i have been brewing a new formula (at least for me) for a new short story since last month. once i finish it, which could take me weeks, or even months, i will send it right away. thanks for the info!
No hurries. We aren’t accepting submissions until this coming October, if you read the guidelines carefully. This is just the call, so you can work on your short story until then! 🙂
Well, this dumb Canuck didn’t read your guidelines all the way through and zipped off a tale to the address you provided via attachment. So, either ignore it ’til October or toss it out and I’ll try to remember to re-submit when I’m supposed to.
Apologies, mate, blame it on a busy schedule and the fact that I rarely, if ever, submit my work any more, content to let my blog be my main publishing venue.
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What are your guidelines/tolerances for erotica?
Kathleen, there’s no problem with a story having erotic content if it’s in service of the story, as with any sort of content, really. However, if it’s a piece of erotica that doesn’t attempt to be anything other than a piece of erotica, it might not be to our taste. Remember, more than anything, the stories we’ll be looking for will exist between various genres, not clearly inhabiting any one in particular. Hope that helps!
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Will you be accepting stories shorter than the “ideal” minimum of 4,000 words?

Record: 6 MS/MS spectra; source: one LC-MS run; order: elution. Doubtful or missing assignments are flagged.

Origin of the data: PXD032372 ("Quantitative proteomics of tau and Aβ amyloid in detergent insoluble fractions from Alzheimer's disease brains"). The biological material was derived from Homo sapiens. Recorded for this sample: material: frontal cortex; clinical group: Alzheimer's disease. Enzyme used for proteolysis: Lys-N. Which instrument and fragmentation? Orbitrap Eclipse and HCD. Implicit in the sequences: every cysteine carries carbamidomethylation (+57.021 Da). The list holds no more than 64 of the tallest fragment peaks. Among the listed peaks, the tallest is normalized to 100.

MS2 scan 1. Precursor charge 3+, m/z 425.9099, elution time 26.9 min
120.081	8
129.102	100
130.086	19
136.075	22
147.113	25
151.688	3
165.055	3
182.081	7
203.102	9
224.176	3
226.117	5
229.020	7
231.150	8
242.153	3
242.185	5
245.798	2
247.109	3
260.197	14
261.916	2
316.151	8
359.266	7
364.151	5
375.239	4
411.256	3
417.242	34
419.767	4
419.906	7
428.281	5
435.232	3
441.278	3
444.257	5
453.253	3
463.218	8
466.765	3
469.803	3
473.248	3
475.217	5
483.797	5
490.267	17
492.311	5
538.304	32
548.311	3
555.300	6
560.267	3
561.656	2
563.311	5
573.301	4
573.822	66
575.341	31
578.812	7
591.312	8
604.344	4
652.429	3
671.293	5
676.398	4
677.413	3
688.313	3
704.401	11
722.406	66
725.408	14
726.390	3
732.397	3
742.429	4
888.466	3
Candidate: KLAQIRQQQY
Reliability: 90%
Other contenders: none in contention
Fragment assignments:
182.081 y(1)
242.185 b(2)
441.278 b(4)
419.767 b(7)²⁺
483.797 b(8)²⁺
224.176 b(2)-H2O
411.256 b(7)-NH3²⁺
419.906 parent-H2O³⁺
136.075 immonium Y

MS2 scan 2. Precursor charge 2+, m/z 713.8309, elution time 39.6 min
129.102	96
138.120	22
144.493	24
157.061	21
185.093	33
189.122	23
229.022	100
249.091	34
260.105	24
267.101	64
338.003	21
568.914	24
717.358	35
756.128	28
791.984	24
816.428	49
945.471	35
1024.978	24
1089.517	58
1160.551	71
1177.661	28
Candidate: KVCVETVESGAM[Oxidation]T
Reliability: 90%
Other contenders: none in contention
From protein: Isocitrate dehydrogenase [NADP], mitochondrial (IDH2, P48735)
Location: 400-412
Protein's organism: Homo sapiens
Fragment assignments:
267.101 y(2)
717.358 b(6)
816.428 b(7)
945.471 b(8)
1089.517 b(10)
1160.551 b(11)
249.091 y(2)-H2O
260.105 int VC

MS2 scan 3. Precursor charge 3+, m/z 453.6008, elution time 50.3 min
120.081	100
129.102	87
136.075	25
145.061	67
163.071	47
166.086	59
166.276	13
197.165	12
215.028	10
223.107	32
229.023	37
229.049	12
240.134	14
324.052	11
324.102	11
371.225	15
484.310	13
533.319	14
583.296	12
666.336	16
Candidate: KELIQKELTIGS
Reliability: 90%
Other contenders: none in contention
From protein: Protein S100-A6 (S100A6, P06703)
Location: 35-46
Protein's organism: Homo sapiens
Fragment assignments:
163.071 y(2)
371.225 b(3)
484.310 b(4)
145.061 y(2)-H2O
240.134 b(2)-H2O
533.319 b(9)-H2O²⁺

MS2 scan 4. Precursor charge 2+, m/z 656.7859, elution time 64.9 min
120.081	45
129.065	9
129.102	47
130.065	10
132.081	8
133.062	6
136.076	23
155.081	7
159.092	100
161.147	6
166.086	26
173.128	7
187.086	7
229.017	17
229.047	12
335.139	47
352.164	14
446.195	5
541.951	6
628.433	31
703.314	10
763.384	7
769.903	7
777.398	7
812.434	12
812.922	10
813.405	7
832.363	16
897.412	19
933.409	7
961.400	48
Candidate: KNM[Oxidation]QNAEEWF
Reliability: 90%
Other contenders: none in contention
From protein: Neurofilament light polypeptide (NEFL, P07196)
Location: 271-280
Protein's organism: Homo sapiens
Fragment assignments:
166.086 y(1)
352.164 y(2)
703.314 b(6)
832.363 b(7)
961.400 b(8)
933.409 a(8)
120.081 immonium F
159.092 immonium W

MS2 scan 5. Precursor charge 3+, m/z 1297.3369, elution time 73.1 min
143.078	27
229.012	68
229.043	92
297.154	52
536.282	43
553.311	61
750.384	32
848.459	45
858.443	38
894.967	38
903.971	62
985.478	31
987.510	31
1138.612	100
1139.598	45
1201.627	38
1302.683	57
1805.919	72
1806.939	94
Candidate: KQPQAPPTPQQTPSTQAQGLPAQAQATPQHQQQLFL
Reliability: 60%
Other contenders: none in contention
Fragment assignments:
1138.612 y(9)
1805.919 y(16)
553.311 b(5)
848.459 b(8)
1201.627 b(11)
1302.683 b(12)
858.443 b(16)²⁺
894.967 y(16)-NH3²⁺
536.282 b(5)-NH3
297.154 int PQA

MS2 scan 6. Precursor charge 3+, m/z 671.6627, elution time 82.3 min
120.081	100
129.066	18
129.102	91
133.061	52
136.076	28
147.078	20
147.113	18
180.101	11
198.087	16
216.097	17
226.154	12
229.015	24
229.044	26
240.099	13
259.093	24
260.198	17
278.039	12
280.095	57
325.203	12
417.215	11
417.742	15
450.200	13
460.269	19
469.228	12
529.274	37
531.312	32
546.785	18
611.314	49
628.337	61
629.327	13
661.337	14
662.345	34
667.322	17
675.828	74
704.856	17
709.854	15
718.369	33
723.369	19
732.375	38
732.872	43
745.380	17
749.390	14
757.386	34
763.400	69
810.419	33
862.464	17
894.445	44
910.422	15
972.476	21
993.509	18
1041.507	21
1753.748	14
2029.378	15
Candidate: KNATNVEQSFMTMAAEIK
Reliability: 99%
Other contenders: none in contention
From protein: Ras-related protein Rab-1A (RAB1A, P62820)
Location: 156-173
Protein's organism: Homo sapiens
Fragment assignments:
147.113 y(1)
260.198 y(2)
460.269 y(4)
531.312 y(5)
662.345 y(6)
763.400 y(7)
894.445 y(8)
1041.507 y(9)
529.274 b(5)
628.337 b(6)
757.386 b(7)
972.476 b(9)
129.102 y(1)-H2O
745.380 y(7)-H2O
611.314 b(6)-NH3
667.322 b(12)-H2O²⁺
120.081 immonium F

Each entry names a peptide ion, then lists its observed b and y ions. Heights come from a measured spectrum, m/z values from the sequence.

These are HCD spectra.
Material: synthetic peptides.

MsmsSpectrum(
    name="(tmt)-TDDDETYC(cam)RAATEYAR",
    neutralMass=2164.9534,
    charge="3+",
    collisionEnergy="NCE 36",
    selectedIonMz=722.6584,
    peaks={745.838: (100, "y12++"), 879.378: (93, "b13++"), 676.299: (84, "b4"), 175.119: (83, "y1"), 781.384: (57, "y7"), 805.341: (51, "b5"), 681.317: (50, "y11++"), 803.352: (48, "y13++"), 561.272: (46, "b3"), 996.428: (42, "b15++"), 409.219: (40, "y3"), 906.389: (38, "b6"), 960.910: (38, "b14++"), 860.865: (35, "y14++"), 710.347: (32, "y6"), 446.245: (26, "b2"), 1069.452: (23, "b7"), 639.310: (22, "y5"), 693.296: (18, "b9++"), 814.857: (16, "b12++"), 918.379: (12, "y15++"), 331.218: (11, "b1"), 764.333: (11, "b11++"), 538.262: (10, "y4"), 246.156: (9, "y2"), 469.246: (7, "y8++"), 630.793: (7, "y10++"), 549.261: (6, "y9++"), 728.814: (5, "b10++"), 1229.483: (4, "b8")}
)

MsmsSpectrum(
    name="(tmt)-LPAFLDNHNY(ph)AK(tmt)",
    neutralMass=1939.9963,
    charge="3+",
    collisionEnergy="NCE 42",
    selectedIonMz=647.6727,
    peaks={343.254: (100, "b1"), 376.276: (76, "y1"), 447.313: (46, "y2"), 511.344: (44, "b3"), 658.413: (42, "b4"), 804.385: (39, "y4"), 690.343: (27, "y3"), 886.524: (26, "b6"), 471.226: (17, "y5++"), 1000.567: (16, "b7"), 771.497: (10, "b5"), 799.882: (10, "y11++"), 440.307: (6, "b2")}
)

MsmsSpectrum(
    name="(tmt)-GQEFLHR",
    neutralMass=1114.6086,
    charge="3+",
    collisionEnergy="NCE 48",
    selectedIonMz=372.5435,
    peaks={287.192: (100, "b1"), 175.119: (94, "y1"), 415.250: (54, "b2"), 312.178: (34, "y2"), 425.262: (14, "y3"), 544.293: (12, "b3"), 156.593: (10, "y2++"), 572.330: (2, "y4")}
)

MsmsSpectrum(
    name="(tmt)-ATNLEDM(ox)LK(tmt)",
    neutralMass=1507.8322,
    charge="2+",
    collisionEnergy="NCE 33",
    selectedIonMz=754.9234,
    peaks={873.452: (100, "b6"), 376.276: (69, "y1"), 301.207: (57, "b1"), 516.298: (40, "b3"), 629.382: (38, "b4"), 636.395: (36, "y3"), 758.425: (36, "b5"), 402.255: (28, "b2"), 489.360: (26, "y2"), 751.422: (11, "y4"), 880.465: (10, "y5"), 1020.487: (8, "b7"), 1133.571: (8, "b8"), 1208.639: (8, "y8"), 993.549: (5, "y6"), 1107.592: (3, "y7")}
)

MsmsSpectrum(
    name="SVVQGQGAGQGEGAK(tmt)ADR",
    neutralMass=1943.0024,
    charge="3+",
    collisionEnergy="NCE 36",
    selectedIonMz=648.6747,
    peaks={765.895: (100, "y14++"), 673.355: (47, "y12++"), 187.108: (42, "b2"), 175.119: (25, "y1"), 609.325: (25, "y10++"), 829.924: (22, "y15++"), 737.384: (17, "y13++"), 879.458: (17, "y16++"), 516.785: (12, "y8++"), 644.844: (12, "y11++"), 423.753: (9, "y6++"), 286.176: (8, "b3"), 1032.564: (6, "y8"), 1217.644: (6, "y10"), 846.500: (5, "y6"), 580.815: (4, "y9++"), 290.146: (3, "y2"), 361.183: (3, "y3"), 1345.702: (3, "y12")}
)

If the story is exactly the sort of fit for the anthology that we’re looking for, we’ll certainly consider those under the ideal word counts. Those are guidelines only. There’s room to play. 🙂
What is the pay rate?
Jesse, the pay rate is included in the guidelines listed in this entry. End of the guidelines. Five cents a word.
Jesse, if a SF/historical concoction includes (but is not limited to) religious history and themes), would that disqualify the story?
Not at all.
Have you any problem with stories with illustrations? (That is, prose stories with illustrations, as opposed to “graphic stories.”)
Not at all. Please send it!
It’s difficult to know just how deep this vision of interstitial goes. Would it, for example, include stories that simply contain elements of more than one genre, as many of mine do?
I think the best thing to do would be to send it along, JJ. Or you might ask yourself if the story in question simply contains elements of more than one genre, or if its inherent effectiveness and meaning arises from the combinatory nature of those elements? But again, the best thing to do is to send it along.
Another question. Will we get the opportunity to submit further stories if the first is rejected?
Unfortunately, no, as we’ll be sending rejection letters after we’ve read and decided upon the submissions we receive in the two month period of submissions. So do send your best! 🙂
I’ve been having a bit of a problem with your submissions process — when I tried to submit my story two weeks ago, it was bounced back with a “permanent failure” notice. The error message seemed to suggest that this is because the file was too large. It’s 4366K, because it contains pictures.
I sent an inquiry to the same address (interfictions[AT]interstitialarts[DOT]org), but I haven’t heard back. I’m sure you must be getting lots and lots of submissions, and I wondered if my message had simply been buried in the flood. But I’d hate to miss the submissions window! 🙂